Where Mud smartly explores the gulf between adolescent visions of masculinity and its actual counterpart, The Kings of Summer seems to feint in this direction, but remains unsure of how to execute it. Joe yells at his father and his friends, he alienates anyone who crosses his path, and he generally behaves like your vision of an angsty teenager on amphetamines, his discontent telegraphed so broadly and severely, he becomes hard to root for. This could work to the film’s benefit, of course; Joe thinks this is what it means to be a man, but he’s clearly too immature to understand the effects of his actions on others. Yet his rants never seem to have any lasting consequences, and in the end, he seems to be mostly rewarded for his stubborn, juvenile refusal to treat his friends and members of the opposite sex with respect.
In both films, our young heroes’ dalliances with love lead to passionate and discomfiting rants against their romantic interests, about the nature of love and fidelity. The scene in Mud where Ellis rails against Maypearl exposes his ignorance and naivety. It redeems Maypearl by making her indiscretion (insofar as it can even be called an indiscretion) completely reasonable and relatable, and it also shows us a darker side of Ellis while never alienating our sympathies for him. This is a suffering kid who wears his first heartbreak like an open wound, and while he’s wrong to take it out on Maypearl, we understand why he might. When Joe yells at Kelly (Erin Moriarty), his rage is less sympathetic because the filmmakers display an inability to get us on his side. He rages, screams, and behaves violently, but unlike his counterpart in Mud, there’s no evidence that Joe learns anything from this display, and there’s nothing to suggest the filmmakers appreciate the place this scene has in a narrative about Joe’s burgeoning maturity.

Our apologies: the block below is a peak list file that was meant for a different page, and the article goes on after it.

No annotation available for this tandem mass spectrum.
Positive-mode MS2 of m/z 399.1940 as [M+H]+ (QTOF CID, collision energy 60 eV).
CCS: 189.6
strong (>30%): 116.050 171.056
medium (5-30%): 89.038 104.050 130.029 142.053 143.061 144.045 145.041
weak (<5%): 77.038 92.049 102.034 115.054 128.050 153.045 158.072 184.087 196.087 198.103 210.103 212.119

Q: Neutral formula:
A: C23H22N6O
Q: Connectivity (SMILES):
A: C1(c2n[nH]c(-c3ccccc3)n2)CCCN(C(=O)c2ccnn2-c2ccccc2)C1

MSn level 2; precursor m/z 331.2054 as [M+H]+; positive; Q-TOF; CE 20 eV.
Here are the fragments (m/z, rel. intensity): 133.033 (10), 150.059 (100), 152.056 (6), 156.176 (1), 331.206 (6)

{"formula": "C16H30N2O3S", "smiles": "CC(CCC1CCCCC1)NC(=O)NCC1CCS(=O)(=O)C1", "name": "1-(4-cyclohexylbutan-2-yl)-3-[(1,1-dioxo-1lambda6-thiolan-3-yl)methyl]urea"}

Mud and The Kings of Summer are the two most recent coming of age stories to grace our screens. The former is a weighty drama at heart, while the latter at least believes its a light summer comedy. One is a masterful piece of filmmaking, the other a series of miscalculations and missteps. Yet at their core, both films share concerns about what it means to grow up in 2013, when depictions of adulthood and subject matters beyond young comprehension are easier to grasp than ever before, yet no simpler to understand. These are stories about boys and the way they wrestle with ideals about masculinity that are as antiquated and off base as the views of most adolescents (though, for the way it also creates three dimensional women and exposes their difficulties, Mud gets the edge once again). At bottom, each of these stories yearns to join the canon of classic “boys coming of age” stories, and its impossible to view either of these films and not see them in conversation with every story in this genre, reaching back to Twain and beyond. Some stories never die; they just change their shape over time.